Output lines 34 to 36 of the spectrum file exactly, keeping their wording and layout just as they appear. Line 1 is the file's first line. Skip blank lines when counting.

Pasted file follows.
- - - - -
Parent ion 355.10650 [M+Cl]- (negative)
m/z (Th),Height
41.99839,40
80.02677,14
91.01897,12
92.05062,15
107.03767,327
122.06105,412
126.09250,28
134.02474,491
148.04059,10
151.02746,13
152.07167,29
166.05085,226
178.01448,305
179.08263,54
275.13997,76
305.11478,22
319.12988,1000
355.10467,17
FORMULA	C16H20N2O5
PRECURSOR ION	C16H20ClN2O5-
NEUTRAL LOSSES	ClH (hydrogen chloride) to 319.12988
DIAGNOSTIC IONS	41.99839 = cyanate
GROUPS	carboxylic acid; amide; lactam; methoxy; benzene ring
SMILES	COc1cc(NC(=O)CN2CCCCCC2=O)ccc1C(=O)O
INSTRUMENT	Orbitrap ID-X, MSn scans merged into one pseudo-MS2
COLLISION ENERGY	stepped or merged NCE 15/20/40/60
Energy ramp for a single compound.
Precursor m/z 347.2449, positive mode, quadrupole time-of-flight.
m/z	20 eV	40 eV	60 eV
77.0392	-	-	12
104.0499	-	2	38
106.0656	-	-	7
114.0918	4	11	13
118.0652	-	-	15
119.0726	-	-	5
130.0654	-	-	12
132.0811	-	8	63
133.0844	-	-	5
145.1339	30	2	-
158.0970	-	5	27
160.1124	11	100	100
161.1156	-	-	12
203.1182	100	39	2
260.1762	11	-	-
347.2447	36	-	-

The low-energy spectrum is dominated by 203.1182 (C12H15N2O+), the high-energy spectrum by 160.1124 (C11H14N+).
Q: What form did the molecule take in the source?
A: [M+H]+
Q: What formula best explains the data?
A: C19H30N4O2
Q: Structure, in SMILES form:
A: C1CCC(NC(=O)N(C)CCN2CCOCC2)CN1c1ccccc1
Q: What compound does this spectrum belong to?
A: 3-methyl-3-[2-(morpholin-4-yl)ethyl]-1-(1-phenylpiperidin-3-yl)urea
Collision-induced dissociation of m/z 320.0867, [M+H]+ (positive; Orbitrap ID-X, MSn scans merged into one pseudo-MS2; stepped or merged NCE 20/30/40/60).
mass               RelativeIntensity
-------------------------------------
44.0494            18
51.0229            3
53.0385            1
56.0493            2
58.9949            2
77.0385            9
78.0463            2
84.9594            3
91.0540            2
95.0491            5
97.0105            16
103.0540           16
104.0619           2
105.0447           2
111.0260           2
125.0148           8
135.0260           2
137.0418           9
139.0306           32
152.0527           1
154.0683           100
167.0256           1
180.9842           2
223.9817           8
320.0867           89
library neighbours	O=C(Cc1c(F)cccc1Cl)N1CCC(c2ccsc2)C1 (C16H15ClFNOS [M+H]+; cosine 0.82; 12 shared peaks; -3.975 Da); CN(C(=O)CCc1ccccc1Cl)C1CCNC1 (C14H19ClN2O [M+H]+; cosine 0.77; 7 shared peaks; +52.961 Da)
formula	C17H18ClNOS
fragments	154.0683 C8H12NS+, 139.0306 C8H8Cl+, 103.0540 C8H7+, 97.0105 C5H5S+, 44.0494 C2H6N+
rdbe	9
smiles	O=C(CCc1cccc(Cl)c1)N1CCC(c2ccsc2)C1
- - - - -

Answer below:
106.0656	-	-	7
114.0918	4	11	13
118.0652	-	-	15